A cancer diagnosis can bring your world to a halt. It’s a terrifying feeling that can cause anxiety, distress, and depression. But for artist Phyllis Shipley, it presented her with a different way to express creativity.
In addition to causing physical damage, cancer can also bring about feelings of depression and anxiety, making even the happiest emotions dreadful. When she received her diagnosis, however, Philly Shipley decided to take her coping methods in a different route. She used her cancer treatments as a way to create dazzling and thought-provoking pieces that encapsulated her emotions during the tumultuous times, all while gaining new perspectives in the process.
“I think that my paintings have been influenced deeply from my cancer. It puts that thought of mortality,” Shipley explained. “You appreciate every little thing, you appreciate daily, mundane activities.”
One of the paintings that was born out of Shipley’s diagnosis is “Windows,” which shows a number of windows — entangled in a vast forest of white blossoms — with the dimly lit rooms illuminating people. Those windows represent the different times in our life, according to Shipley. Meanwhile, the simple, curving bridge at the bottom of the artwork spans over “troubled waters.” “That’s our bridge over the troubles that we go through,” Shipley said.
“That’s really the first time I’ve been that heavily influenced with it. You know, you’re influenced no matter where you go, but this has been a period of time that’s been a total… you’ve been totally captivated, locked into it, really because day in and day out that was all that was on television, always the scare factor and we’ve just been inundated with stuff that we don’t know whether is true or not, so it’s been quite an ordeal.”
Shipley has drawn reference from other current events over the past months, such as the COVID-19 pandemic and civil unrest. “I’ve done several paintings during that [time] that really shows the emotional aspect of how it’s affected people,” Shipley explained.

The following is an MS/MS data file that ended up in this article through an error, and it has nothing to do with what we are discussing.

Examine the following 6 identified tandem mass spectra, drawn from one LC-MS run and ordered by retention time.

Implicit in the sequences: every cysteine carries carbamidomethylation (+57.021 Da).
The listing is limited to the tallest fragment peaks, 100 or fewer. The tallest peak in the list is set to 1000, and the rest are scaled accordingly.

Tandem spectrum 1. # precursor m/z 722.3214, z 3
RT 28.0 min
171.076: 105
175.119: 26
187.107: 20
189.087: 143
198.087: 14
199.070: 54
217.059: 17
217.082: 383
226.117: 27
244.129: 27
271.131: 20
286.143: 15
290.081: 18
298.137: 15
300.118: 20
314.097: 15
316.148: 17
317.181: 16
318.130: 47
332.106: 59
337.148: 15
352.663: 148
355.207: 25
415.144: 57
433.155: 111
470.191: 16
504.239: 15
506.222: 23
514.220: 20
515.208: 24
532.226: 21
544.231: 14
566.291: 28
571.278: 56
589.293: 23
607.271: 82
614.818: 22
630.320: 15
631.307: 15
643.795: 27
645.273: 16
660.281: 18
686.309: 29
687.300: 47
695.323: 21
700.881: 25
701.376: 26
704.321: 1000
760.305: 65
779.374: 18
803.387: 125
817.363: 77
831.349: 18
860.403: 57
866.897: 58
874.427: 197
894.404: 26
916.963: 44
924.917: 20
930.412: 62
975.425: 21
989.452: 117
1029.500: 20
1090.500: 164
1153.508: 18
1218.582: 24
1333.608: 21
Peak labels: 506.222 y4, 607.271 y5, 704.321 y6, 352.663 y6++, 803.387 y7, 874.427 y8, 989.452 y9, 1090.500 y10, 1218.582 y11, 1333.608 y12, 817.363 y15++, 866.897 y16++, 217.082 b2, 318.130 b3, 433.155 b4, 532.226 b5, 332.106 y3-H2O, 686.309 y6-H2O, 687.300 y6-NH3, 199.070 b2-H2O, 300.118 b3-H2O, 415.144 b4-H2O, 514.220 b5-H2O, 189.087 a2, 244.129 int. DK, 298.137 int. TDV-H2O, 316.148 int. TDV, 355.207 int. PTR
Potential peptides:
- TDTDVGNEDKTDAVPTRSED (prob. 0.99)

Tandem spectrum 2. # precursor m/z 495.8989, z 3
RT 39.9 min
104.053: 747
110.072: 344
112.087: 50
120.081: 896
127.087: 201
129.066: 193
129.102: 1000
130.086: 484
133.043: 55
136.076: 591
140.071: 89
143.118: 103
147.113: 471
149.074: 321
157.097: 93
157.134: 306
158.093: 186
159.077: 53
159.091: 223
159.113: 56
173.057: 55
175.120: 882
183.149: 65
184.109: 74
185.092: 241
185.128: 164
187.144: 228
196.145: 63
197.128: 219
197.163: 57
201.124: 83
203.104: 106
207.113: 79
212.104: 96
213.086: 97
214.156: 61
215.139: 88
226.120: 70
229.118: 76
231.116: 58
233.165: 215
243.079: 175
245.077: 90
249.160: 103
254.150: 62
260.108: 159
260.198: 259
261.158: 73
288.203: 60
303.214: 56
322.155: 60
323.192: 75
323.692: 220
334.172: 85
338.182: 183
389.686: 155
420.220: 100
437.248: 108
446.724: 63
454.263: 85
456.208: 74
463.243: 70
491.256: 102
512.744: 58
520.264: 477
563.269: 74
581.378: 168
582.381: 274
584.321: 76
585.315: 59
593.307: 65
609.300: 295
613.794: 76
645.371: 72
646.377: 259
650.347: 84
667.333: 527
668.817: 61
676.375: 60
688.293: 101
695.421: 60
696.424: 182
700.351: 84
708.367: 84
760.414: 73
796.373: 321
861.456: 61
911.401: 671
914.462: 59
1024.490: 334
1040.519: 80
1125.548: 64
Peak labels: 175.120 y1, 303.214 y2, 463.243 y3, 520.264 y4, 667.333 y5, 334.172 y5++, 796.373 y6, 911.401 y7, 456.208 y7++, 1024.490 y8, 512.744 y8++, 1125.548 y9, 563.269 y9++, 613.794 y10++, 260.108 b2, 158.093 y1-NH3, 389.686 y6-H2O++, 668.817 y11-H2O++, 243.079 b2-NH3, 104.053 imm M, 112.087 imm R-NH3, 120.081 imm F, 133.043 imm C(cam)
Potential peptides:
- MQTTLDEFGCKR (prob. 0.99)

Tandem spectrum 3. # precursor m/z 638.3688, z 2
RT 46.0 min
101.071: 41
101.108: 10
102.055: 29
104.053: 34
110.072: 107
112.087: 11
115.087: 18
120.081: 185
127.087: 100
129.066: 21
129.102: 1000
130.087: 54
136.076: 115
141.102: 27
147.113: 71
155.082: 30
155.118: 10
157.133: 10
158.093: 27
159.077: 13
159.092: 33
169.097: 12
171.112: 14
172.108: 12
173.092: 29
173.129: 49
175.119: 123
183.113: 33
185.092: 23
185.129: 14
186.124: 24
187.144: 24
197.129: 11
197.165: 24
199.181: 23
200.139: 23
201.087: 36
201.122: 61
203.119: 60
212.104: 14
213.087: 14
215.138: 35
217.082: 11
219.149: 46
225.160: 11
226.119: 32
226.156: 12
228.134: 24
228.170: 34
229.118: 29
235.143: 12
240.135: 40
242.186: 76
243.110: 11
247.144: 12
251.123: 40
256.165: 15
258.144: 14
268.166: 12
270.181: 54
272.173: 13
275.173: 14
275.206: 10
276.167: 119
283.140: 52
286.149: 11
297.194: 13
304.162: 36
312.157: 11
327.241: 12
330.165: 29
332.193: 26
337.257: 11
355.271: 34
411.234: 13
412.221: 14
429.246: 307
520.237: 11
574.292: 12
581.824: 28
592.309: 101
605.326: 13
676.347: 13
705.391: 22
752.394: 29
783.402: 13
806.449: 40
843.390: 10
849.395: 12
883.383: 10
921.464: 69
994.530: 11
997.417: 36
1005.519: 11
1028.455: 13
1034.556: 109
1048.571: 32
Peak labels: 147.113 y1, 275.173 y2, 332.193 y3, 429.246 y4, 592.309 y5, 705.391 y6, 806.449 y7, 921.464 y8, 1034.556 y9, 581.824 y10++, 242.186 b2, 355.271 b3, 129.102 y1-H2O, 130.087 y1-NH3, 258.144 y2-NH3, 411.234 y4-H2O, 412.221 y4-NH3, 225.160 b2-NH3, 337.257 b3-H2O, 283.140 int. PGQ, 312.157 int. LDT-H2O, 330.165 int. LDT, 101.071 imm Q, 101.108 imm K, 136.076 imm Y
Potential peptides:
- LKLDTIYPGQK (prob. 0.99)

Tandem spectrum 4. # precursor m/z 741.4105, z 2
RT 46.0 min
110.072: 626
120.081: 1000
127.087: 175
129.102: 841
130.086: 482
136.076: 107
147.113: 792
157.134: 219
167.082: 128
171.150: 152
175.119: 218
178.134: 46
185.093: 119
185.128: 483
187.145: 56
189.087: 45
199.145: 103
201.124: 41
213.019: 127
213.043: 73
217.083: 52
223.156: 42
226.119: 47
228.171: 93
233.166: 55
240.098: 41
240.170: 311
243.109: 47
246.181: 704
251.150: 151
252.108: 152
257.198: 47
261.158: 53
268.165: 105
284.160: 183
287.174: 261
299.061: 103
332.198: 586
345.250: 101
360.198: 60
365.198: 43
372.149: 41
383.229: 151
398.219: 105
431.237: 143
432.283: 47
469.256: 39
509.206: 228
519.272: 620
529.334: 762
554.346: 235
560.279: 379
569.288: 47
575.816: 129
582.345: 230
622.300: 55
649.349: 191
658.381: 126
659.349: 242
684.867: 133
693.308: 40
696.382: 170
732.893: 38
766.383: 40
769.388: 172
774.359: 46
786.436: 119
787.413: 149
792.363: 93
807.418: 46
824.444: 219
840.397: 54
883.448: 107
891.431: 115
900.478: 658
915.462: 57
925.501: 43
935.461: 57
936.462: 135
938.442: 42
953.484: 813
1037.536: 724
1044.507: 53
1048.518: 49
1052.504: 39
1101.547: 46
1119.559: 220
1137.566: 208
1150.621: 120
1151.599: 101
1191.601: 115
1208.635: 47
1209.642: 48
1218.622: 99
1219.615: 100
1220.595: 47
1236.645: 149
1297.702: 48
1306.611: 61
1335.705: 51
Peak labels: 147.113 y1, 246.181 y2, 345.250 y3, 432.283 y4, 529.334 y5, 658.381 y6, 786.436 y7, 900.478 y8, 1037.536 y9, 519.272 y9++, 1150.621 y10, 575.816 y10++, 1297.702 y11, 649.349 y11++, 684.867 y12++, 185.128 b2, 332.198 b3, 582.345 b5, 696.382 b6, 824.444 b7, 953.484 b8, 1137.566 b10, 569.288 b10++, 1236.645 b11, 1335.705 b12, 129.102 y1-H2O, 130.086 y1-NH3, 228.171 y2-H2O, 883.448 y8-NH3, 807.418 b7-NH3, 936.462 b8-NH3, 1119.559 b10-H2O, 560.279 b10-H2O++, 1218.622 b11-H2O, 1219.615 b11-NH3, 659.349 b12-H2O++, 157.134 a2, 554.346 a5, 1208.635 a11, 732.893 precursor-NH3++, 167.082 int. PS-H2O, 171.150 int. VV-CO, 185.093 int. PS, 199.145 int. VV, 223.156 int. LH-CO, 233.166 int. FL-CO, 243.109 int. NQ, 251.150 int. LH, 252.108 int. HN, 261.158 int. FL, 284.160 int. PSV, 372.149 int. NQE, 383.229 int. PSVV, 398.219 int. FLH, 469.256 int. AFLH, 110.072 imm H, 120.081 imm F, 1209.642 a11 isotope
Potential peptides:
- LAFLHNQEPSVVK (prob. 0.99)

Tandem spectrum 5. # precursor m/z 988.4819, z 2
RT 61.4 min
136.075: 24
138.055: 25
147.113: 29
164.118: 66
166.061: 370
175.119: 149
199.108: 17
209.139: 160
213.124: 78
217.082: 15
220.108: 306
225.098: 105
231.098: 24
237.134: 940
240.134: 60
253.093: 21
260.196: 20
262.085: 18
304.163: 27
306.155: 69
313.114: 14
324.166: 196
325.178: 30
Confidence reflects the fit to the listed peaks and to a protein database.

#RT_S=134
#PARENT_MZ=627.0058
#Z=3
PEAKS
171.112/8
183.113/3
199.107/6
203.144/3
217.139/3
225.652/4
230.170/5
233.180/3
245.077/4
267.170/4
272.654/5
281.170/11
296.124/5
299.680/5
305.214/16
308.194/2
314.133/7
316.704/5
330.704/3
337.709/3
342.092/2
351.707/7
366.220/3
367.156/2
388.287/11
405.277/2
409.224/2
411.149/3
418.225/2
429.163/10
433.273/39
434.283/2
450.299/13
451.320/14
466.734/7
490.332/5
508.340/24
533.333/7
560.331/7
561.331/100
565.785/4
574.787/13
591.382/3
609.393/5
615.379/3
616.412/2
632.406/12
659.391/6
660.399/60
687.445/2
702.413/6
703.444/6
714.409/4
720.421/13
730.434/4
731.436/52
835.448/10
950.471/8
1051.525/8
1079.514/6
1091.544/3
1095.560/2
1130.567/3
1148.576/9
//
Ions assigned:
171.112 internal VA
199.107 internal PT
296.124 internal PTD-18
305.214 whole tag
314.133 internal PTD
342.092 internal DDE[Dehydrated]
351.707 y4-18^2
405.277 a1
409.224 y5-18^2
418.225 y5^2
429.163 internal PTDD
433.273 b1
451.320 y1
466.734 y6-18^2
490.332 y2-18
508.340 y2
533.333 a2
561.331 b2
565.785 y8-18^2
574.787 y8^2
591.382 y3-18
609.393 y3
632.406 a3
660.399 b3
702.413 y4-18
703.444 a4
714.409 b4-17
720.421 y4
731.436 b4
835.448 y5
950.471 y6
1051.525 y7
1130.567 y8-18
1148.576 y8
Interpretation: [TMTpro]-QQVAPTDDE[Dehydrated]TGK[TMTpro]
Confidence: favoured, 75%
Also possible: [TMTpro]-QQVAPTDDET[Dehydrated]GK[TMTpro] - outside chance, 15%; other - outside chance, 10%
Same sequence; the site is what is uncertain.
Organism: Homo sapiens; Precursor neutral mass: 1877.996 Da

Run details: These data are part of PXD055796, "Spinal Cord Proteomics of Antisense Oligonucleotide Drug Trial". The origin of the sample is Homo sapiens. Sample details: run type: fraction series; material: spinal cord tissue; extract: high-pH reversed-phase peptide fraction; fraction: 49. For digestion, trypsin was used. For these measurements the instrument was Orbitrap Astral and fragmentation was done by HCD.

The artist noted her work “Outcry,” which features a beautiful mashing of dripping colors against a deep blue background that forms the shape of a face screaming out, was inspired by both the virus and her treatments.
While her ability to seamlessly translate real life dilemmas onto the canvas would suggest Shipley has frequently done this before, it’s actually the opposite. Rather, these art pieces represent the first time Shipley has used outside events to provide influence into her creations, as the intense coverage and alluring nature was just too much for her to ignore.
However, Shipley knows those kinds of paintings won’t be ones that will attract the customer’s eye – but that doesn’t stop her. “Some of those paintings are not paintings that someone would want over their couch, so to speak in the commercial aspect of it. But they’re definitely straight from the heart, from the gut.”
“Whenever you’re a musician, you gotta feel the music as you play it, and that’s the same essence that I get whenever I’m painting. I try to put that expression in my painting. Some paintings, whenever you’re feeling a little low or blue or whatever, that even comes out in your art. Many times I’ve painted some like that and I think, ‘no, I don’t want to portray that emotion,’ so I’ll paint over it and maybe make a happy painting… or something that’s more uplifting.”
Shipley, a Tennessee native, didn’t become a master of the brush by her own. Instead, she can thank her son for helping her step into the world of art, which would eventually prove to be a crutch in her darkest hour. “My son came home from school one day, probably eight or nine years old, and he had painted a toucan bird in school,” Shipley explained, telling him how good it was and if he would like to take art classes at a local university.
“Yes mom, if you would.”
Shipley’s first crack at creating art was an oil painting class, which then turned into more classes – and eventually lifelong relationships, as Shipley’s watercolor instructor became a major influence in her career. “Even though we live thousands of miles apart, I still consider her my mentor.”
Phyllis’ companion plays an inspirational role in her life, as well. “Without him, we wouldn’t be able to do what we’re doing,” Shipley said, noting he encourages her to get her work out there and helps her every day. Her companion is also the author of a book, “On The Road To Inner Vision,” which details Shipley’s growth as an artist.
Painting wasn’t the first form of fine art where Shipley was able to express herself – rather, it was in music, where she played the piano and organ. “I started playing in church when I was 11 years old, so music has been a big part of my life. The inspiration of music just kind of overflowed, I think, when I got into doing my paintings.”